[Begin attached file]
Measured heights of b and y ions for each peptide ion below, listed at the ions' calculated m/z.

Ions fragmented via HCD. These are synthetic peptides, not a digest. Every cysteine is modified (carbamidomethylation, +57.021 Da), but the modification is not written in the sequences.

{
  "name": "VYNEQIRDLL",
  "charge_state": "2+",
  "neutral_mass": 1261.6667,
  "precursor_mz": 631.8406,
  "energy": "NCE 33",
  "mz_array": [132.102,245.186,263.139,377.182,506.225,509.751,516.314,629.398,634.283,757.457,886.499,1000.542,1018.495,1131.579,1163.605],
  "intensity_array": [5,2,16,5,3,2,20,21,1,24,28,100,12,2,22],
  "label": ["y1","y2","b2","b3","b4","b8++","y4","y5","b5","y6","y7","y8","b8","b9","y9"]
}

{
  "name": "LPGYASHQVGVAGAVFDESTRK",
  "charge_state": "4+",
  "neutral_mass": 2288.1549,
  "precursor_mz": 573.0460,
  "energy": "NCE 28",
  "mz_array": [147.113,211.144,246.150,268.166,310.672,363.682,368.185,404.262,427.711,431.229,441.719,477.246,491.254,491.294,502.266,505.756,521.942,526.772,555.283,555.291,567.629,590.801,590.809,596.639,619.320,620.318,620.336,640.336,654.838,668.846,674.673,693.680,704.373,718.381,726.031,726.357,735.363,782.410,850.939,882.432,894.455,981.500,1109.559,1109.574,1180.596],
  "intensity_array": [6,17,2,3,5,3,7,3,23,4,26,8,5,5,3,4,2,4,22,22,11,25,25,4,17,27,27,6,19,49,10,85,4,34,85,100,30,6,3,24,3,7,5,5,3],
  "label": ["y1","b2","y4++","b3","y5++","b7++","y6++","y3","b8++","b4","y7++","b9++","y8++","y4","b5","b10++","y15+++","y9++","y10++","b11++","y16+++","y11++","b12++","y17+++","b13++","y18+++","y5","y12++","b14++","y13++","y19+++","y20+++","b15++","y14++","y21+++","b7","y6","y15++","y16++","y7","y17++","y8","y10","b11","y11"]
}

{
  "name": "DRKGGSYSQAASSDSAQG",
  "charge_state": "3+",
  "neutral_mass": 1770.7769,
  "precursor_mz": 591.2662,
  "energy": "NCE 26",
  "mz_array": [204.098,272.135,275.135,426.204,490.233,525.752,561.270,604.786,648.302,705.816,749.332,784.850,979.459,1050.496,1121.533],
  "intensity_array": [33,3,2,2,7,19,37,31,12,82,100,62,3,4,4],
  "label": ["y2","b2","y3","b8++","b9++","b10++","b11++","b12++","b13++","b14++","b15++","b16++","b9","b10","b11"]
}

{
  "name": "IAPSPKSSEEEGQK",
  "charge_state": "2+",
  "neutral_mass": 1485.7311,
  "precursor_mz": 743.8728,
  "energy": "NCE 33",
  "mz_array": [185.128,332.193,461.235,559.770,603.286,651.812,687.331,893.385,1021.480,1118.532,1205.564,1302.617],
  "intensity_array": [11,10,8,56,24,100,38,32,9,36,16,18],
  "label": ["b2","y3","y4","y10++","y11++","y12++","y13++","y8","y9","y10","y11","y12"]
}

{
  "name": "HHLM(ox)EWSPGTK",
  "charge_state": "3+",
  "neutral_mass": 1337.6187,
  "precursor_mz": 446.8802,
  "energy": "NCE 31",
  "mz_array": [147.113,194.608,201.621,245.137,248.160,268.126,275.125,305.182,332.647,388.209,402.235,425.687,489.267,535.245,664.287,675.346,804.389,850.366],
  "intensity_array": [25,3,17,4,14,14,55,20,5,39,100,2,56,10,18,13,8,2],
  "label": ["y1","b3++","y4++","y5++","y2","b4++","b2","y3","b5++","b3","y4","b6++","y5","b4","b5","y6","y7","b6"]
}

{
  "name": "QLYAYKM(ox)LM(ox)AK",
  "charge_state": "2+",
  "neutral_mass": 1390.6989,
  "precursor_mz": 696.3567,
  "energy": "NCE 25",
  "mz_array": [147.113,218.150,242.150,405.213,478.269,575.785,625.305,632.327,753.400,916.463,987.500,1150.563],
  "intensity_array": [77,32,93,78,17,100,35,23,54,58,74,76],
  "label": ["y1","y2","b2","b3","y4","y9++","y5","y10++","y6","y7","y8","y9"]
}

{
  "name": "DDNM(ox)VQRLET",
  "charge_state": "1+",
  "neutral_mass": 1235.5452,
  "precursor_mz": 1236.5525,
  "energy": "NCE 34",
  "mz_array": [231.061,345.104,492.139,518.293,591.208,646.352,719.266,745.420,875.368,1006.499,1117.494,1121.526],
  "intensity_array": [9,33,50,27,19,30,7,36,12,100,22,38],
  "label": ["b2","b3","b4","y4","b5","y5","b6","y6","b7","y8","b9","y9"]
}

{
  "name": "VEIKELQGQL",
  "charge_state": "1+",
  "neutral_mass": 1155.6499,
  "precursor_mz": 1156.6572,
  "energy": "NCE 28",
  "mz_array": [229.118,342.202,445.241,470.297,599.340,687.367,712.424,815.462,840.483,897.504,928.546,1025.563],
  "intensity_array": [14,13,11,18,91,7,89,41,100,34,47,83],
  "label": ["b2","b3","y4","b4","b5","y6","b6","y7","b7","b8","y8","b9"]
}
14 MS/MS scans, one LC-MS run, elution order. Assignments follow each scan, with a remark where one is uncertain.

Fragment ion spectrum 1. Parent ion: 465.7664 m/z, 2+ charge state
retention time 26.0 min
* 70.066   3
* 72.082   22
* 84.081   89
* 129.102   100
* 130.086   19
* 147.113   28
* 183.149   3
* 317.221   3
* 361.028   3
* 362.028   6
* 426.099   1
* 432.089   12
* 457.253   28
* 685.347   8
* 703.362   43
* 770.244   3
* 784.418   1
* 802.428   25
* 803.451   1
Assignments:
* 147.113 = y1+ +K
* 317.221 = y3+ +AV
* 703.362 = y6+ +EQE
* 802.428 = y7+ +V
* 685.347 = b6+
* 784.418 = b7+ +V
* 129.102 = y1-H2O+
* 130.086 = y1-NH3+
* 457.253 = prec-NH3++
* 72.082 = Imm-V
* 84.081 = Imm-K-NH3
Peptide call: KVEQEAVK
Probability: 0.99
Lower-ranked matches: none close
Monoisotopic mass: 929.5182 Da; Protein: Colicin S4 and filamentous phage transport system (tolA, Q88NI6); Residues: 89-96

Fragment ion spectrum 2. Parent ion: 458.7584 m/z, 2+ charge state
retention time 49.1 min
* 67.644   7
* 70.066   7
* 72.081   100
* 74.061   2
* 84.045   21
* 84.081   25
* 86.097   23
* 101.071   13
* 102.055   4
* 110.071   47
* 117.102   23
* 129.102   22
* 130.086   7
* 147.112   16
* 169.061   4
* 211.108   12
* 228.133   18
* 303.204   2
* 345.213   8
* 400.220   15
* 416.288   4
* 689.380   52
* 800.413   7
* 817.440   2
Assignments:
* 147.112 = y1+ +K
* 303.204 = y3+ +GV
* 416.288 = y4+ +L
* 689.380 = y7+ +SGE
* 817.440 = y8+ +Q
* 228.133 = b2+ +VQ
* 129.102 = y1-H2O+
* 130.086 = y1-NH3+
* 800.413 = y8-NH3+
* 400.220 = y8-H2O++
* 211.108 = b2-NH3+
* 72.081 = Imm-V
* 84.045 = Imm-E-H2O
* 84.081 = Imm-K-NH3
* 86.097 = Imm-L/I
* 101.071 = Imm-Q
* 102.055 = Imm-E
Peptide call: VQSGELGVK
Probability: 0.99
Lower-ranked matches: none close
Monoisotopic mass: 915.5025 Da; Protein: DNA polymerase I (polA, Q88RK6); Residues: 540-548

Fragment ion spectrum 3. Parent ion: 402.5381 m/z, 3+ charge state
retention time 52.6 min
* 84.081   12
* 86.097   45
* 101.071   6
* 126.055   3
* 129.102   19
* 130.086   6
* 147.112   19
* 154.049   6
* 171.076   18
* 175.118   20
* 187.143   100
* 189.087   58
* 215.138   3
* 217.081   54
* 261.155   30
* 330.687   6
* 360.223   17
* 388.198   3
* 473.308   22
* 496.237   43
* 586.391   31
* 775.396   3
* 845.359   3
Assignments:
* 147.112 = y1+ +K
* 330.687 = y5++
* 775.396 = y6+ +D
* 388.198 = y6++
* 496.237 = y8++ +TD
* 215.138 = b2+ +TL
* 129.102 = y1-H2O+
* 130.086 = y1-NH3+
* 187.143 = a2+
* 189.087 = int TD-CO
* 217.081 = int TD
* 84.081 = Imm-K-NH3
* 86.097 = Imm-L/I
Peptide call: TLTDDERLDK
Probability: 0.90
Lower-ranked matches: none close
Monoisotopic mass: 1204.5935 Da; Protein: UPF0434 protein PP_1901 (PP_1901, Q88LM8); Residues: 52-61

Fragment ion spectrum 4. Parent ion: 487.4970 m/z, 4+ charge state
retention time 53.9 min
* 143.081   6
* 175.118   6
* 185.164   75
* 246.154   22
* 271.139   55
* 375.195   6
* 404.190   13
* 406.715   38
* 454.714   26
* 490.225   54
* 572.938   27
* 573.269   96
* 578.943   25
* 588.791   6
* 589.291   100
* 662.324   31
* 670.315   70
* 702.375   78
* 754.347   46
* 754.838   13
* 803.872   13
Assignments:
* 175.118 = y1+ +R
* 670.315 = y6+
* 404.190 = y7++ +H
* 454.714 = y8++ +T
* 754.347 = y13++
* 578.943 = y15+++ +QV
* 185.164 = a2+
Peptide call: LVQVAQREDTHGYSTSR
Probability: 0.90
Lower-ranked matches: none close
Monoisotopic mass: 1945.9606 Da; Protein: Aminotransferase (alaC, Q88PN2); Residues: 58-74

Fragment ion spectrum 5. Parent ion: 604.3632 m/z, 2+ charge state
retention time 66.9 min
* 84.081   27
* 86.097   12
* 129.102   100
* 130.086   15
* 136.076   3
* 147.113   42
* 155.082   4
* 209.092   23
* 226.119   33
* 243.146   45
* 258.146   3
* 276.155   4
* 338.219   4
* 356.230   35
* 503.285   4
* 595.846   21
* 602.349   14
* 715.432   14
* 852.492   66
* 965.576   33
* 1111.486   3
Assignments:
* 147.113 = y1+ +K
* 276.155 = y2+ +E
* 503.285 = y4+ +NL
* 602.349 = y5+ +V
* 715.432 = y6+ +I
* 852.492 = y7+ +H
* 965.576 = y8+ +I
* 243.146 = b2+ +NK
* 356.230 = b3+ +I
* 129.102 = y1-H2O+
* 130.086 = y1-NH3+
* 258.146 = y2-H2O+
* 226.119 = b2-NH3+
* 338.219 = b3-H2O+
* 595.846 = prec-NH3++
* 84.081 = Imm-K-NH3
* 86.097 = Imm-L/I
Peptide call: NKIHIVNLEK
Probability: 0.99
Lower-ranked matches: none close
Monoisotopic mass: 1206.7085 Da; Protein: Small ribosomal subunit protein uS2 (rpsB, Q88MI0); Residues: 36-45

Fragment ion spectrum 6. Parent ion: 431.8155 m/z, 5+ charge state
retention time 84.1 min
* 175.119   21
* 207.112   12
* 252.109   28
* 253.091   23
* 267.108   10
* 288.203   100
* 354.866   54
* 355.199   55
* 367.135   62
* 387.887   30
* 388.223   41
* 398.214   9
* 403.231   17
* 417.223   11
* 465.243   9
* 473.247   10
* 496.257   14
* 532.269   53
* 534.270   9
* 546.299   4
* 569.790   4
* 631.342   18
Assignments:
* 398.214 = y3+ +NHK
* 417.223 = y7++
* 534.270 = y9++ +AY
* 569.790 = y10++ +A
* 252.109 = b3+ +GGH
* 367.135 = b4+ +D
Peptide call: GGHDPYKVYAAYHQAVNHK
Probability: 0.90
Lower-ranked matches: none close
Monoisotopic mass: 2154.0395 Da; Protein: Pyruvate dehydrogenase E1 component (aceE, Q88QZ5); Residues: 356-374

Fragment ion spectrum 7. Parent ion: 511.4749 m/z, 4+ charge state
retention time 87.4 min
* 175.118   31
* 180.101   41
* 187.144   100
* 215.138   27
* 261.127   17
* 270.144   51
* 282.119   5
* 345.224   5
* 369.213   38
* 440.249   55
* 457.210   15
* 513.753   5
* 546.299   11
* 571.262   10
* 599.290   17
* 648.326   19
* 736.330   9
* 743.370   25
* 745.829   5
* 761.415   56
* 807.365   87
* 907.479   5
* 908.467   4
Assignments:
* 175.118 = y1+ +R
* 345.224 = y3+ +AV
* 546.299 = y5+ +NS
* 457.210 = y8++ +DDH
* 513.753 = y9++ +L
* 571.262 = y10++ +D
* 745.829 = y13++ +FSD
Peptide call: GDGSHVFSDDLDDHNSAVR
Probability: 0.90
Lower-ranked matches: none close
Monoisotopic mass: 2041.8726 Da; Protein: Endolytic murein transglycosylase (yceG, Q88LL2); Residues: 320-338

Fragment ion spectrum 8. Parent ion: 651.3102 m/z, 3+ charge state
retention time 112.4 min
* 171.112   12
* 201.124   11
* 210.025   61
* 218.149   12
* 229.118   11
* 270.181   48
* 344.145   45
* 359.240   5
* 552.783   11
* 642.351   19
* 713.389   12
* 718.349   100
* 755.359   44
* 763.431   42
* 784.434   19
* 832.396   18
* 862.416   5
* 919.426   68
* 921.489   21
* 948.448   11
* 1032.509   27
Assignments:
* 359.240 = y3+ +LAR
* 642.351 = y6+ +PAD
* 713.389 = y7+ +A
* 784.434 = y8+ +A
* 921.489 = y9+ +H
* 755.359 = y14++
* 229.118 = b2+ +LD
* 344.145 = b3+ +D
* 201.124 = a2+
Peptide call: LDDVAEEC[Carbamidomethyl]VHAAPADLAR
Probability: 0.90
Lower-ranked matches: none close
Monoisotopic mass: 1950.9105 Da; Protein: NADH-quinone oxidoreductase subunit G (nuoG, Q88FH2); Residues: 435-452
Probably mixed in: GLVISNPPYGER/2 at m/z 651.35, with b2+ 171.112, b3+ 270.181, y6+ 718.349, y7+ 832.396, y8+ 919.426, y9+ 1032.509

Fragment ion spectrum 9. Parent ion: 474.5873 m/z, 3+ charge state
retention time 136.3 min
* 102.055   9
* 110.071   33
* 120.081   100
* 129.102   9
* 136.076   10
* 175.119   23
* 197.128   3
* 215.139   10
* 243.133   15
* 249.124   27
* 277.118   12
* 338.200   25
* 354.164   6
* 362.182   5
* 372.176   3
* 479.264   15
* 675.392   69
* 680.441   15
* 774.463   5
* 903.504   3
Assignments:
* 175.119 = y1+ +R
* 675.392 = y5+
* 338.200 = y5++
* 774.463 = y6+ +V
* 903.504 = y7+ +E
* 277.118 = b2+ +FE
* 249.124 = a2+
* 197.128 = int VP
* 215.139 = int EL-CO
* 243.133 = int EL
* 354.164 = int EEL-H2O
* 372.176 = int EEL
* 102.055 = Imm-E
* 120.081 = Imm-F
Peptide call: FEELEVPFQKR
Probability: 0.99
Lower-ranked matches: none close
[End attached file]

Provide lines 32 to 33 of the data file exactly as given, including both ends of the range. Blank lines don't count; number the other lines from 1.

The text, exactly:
}

{